Friday, January 25, 2008

Alberta's climate change plan

Last Friday's post on transit plans ended with this aside:

But I can guarantee you no one, at any level of government anywhere in the country, wants to look like Alberta Premier Ed Stelmach, who toured Washington this week trying to deny the environmental impact of oil sands operations... The argument: large facilities are required to "reduce the intensity by 12 per cent." This while they plan to triple production. So if intensity is the emissions per unit of production, that means the emissions would multiple by 2.64. Canadians do understand fractions.

Prophetic? The release of the Alberta government's dubious climate change plan invited no shortage of ridicule.

There are two things any discussion of this must concede right away. First, the fact that Alberta has recognized the need to address climate change, let alone release a plan, is a huge positive change. Second, Canada's economic boom in recent years has been driven in large part by high oil prices encouraging expansion of production from Alberta's tar sands. So, like it or not, Alberta's in a difficult place on this issue.

That all being said, the plan is purposely deceptive, relying on tricks of language and statistics to pretend that meaningful action will be taken. The report also displays a fundamental misunderstanding of climate change, discussing it as an environmental problem, rather than a problem that will affect the economy and human well-being worldwide.

For the number: the plan calls for a 50% reduction in greenhouse gas emissions below business-as-usual projections by 2050. Given that the usual business is carbon-intensive, this equates to a 14% decrease from 2005 emissions.

Now, Alberta's GHG emissions increased by over 40% from 1990, the baseline most of the planet is using, to 2005. Therefore, the 2050 target is around 20% above 1990 levels. I can't provide exact numbers because the reported total 2005 emissions in the Alberta plan is lower than what I find in the federal inventory. This may be a simple reporting issue.

Comparing to a business-as-usual scenario that involves ramping up oil sands production paved
the way for the disingenuous graph
to your right. It appears that Alberta is calling for far greater emissions reductions than any other province. Two reasons: i) the comparison is to the business as usual projections, which again, assume a huge increase in oil extraction from the tar sands, ii) BC, Quebec and Ontario have set emissions reduction targets for 2050, but based on current or 1990 levels rather than Alberta's business-as-usual approach, so no comparison is made.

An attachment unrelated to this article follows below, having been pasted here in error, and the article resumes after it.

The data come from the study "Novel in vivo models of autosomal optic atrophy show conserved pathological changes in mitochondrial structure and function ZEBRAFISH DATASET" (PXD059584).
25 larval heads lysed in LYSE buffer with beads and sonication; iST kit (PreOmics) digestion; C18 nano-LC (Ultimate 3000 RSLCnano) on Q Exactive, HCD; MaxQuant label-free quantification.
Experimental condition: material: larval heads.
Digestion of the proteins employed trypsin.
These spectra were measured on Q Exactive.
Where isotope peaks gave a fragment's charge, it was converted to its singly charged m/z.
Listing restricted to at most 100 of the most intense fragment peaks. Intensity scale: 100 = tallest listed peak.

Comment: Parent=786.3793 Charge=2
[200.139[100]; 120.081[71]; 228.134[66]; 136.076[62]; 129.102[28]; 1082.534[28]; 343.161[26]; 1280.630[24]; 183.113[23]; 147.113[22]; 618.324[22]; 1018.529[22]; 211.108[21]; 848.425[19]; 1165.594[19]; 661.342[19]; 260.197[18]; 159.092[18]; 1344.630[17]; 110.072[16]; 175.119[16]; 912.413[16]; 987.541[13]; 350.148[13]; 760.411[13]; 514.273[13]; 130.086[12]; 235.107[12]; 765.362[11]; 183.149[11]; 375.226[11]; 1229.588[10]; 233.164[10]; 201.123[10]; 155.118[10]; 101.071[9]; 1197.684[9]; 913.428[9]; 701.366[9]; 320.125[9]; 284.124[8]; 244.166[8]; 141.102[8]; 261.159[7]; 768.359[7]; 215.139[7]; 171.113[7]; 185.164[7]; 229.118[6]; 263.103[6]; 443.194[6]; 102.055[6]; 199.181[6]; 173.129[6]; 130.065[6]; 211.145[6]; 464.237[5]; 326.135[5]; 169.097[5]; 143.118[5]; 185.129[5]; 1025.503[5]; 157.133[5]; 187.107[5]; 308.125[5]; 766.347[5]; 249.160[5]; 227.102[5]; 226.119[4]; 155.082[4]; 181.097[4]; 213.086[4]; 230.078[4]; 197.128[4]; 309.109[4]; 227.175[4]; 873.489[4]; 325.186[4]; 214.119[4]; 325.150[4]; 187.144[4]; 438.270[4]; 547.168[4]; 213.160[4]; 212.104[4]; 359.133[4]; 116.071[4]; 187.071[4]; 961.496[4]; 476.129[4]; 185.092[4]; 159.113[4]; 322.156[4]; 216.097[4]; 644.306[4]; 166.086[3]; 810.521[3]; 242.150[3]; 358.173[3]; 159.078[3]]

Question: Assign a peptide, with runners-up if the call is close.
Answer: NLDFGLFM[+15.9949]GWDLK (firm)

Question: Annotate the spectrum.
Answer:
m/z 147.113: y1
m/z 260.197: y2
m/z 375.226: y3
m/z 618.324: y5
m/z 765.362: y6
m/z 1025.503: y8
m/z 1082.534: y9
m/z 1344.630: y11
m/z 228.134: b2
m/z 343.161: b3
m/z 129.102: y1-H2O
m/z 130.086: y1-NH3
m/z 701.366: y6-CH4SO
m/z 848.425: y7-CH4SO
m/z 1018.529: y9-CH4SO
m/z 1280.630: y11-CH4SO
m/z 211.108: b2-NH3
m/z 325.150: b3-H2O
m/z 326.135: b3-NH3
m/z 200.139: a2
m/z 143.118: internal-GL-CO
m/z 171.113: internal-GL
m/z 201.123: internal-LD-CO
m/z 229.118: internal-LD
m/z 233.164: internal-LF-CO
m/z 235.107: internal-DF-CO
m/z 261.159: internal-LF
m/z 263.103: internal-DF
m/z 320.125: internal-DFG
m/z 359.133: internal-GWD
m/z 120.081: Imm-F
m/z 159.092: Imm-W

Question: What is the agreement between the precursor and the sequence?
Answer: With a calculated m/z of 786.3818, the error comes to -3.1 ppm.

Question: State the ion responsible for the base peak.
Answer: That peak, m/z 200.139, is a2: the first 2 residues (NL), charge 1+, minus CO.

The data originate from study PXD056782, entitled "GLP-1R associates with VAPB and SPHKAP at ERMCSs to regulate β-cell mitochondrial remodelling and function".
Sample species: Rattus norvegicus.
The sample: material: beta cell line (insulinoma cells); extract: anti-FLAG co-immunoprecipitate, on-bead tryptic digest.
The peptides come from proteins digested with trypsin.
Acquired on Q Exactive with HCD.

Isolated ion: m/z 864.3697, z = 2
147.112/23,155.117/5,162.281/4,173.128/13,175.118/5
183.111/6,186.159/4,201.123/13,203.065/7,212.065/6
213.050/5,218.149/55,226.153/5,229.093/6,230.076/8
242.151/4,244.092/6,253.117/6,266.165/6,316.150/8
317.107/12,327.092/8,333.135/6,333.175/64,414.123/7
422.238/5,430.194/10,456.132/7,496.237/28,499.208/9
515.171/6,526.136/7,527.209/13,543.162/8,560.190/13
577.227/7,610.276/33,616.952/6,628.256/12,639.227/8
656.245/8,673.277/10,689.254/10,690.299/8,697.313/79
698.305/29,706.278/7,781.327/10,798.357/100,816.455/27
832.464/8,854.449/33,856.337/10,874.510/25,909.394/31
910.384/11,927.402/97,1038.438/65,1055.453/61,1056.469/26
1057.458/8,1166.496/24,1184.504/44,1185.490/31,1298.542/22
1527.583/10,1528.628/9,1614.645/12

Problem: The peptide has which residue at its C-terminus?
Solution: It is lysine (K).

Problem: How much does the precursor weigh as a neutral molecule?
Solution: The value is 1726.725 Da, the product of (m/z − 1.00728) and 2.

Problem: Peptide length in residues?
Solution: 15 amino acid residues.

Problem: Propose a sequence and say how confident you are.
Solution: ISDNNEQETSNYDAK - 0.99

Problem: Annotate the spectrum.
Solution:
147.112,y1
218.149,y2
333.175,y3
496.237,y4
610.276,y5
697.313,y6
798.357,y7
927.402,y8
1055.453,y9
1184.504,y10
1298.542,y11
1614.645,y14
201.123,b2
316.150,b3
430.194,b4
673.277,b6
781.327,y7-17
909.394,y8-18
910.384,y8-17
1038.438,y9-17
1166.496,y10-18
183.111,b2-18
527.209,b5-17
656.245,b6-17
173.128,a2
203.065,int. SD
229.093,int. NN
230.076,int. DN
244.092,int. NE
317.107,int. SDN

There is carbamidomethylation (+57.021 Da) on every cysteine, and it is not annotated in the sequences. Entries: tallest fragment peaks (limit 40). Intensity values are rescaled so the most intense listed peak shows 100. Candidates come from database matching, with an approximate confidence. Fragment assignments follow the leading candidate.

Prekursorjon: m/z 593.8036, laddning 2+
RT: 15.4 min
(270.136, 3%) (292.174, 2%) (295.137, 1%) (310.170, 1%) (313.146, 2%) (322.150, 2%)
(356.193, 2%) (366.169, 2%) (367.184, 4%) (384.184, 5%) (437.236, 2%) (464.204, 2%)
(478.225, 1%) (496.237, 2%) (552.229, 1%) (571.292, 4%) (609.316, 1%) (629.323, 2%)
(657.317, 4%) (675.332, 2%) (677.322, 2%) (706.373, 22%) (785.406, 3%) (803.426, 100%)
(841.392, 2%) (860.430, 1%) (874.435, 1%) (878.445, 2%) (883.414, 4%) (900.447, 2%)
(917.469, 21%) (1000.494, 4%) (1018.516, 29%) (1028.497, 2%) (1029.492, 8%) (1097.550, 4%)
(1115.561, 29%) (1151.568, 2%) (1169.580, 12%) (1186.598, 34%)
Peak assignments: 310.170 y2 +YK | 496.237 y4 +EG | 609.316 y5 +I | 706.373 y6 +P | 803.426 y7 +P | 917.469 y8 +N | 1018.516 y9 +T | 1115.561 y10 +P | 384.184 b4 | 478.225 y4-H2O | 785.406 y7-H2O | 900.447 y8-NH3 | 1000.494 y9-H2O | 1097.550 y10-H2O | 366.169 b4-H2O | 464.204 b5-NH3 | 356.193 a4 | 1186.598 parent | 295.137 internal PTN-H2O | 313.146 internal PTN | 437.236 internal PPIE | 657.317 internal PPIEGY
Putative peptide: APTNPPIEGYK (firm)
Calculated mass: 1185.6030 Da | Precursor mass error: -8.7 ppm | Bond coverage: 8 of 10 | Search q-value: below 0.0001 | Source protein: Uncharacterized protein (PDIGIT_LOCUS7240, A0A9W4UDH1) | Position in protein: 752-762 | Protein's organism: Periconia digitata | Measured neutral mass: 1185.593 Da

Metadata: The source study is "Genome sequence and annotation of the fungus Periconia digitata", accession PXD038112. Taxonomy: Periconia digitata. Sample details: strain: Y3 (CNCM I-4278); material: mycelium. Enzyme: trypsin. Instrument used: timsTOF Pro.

The idea of setting a target based on business-as-usual emissions follows from the "stabilization wedges" approach developed by Steve Pacala and Rob Socolow at Princeton; the word wedge even pops up in the Alberta report. Their popular idea is to use a variety of strategies to at least stabilize emissions by 2050-2055. The Alberta "wedges" include carbon capture and storage (70% of reductions), conservation (12%) and "greening energy production" (18%). Again, the breakdown appears to put the burden on industry, particular those related oil sands production. But the calculations have been done assuming a huge expansion in oil sands production. So, at best, it is a wash.

However you crunch the numbers, the Alberta's plan openly conflicts with even the mediocre plan put forth by the Conservative government. It openly conflicts with the idea that the developed world should shoulder a greater burden of emissions reductions -- the reason global emissions are expected to rise without any mitigation is supposed to be development in the Global South.

Following this template, it will be extremely difficult for Canada to meet any scientifically meaningful long-term emissions target. NDP leader Jack Layton summed it up well: "This program put forward by the government of Alberta would be totally contrary to virtually any target that anyone has set anywhere."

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